(CNN) - House Democrats are planning to vote next week to empower committees to go to court to enforce their subpoenas, a move that will give committee chairmen a powerful tool to hold officials in contempt while bypassing the House floor.
The plan is likely to expedite Democrats' efforts to fight the Trump administration in court over their subpoenas and could also help vulnerable Democratic lawmakers avoid repeated contempt votes on the House floor, although there are also concerns about implications of the precedent that's being set.
The Democrats' resolution next week to hold Attorney General William Barr and former White House counsel Don McGahn in contempt and take those cases to court will also include language stating that committees can move to hold officials in contempt of Congress, Majority Leader Steny Hoyer said this week. The resolution will also include language directing the House to petition the courts to obtain grand jury information contained in the Mueller report.
House Judiciary Chairman Jerry Nadler pushed for the move in recent weeks as House leadership decided to wait to hold a floor vote on contempt for Barr until they could package officials together. Now committees themselves would be empowered to use civil contempt citations to go to court to enforce their subpoena.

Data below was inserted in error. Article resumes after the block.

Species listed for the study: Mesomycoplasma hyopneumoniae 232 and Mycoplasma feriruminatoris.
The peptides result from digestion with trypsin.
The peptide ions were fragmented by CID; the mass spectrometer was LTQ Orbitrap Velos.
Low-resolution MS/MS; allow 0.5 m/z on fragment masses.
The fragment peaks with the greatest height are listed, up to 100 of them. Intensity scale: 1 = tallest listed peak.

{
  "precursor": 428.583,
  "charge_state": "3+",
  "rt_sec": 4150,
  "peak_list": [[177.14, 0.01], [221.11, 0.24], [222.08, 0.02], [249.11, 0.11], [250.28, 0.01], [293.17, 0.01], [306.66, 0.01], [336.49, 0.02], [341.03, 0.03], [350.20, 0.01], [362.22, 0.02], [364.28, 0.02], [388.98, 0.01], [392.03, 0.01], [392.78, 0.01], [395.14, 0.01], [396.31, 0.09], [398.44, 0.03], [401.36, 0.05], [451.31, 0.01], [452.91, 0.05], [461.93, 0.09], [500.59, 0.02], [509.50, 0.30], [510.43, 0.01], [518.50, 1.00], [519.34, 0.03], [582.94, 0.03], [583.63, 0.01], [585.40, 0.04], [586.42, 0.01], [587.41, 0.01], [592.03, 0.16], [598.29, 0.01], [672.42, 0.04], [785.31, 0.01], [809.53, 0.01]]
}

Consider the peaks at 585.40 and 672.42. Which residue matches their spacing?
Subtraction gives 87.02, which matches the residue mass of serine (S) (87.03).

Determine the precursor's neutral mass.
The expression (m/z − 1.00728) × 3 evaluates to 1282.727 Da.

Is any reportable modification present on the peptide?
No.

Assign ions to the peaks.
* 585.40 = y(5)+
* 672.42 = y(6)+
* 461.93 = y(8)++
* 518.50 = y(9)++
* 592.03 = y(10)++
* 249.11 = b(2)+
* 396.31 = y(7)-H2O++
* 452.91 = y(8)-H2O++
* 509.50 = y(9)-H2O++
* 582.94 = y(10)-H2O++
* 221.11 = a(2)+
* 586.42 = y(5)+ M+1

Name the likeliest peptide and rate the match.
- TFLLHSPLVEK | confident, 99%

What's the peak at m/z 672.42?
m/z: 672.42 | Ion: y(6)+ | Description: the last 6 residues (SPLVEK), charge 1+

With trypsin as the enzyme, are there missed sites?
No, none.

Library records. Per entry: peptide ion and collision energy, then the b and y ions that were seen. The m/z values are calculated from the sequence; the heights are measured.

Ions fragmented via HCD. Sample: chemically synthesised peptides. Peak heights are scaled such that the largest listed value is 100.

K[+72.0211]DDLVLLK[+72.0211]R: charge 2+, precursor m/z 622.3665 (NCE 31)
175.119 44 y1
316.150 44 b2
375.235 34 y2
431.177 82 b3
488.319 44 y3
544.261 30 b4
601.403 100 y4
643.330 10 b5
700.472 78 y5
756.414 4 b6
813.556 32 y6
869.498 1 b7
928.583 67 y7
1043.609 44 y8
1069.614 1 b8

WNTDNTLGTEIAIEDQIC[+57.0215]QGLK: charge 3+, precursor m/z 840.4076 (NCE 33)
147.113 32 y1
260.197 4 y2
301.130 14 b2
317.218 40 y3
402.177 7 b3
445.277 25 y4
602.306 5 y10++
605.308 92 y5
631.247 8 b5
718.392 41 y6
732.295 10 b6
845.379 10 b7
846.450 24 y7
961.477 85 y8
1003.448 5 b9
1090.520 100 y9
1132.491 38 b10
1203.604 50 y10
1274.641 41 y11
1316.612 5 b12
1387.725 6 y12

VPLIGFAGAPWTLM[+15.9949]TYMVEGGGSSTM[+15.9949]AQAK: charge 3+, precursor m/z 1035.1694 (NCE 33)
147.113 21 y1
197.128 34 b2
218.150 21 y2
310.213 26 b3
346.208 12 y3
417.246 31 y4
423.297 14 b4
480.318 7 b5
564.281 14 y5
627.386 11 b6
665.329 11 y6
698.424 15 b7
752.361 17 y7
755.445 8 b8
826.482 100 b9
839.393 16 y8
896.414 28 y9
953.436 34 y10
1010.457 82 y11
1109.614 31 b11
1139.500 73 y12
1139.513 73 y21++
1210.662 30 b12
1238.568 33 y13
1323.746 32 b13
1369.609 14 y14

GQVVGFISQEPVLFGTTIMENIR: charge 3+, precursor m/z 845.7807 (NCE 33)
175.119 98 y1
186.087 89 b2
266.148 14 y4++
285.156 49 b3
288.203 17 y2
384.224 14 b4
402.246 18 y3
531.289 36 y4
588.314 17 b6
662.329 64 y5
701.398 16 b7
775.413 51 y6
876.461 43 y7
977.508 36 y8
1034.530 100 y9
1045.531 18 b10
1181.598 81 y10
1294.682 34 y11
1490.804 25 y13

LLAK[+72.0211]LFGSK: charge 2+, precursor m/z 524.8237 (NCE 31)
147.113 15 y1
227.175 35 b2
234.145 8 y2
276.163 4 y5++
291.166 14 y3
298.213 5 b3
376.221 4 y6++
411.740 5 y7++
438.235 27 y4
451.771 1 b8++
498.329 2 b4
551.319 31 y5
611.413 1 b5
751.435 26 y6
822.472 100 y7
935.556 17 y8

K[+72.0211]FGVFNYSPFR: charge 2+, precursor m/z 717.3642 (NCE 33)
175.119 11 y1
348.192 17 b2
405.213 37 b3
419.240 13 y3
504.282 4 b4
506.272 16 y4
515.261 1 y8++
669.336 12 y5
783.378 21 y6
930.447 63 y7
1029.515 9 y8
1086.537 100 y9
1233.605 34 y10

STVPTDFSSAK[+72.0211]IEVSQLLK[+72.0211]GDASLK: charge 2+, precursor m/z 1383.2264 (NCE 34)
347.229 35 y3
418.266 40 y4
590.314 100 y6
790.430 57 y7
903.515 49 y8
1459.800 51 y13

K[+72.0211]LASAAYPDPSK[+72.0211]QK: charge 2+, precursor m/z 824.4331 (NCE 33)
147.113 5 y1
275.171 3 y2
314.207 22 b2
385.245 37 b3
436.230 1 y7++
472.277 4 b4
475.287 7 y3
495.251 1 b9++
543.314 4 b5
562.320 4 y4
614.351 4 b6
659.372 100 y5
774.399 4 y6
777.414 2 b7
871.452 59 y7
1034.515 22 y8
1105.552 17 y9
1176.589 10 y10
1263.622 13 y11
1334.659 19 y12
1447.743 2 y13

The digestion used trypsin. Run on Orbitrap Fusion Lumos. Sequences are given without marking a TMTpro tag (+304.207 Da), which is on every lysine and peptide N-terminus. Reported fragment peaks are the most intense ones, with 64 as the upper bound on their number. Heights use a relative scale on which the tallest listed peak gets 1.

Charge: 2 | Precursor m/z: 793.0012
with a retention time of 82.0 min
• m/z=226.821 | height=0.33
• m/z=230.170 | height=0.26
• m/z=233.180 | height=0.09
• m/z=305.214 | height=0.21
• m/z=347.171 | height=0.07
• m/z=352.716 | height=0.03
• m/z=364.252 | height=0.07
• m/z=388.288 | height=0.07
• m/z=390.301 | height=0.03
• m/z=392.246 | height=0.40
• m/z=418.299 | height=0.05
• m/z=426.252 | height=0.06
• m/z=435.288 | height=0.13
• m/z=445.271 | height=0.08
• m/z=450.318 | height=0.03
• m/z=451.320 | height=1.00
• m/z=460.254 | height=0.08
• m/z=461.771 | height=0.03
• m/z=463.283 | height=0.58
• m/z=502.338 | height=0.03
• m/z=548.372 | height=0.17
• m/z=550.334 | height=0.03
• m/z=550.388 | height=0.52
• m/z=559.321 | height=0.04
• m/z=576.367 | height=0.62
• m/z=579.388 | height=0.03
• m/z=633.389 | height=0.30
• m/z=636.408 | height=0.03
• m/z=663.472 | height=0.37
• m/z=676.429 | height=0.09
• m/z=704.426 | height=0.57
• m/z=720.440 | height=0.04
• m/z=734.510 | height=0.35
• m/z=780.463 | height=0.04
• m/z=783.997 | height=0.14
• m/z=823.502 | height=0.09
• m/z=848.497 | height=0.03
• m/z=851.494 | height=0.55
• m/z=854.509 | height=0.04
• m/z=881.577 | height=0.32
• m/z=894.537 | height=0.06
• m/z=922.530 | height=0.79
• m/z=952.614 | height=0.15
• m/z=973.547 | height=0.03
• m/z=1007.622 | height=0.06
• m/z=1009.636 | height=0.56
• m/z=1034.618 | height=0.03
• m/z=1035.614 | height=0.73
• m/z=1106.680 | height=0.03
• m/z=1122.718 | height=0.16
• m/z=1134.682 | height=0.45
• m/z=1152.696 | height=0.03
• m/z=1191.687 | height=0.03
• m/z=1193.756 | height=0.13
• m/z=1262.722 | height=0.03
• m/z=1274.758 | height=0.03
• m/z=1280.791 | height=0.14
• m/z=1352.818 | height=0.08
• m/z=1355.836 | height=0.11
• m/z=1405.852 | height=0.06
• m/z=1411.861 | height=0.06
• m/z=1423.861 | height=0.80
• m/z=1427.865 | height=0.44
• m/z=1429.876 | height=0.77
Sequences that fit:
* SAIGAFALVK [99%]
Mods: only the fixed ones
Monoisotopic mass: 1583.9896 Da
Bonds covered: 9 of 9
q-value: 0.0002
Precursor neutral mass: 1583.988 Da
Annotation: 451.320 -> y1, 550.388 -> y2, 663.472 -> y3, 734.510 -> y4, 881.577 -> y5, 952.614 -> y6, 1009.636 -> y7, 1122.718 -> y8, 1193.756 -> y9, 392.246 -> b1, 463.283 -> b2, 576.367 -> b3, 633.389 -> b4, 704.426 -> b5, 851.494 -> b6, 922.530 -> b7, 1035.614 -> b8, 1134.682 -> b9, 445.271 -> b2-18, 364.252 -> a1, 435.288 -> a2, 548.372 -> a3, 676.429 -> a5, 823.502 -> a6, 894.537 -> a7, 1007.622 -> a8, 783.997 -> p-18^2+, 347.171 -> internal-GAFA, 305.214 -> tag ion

"I think it is regrettably very necessary because the degree to which the White House is meddling in our oversight, instructing witnesses not to appear, making overbroad and insupportable claims of privilege means we don't want to have to go back to the House floor with every new act of obstruction," House Intelligence Chairman Adam Schiff told CNN.
The resolution includes language for Democrats to pursue civil contempt in court against Barr and McGahn to enforce the subpoenas. It does not include a criminal contempt citation, which Democratic aides said was because criminal contempt of Congress citations are referred to the attorney general -- one of the officials who would be held in contempt.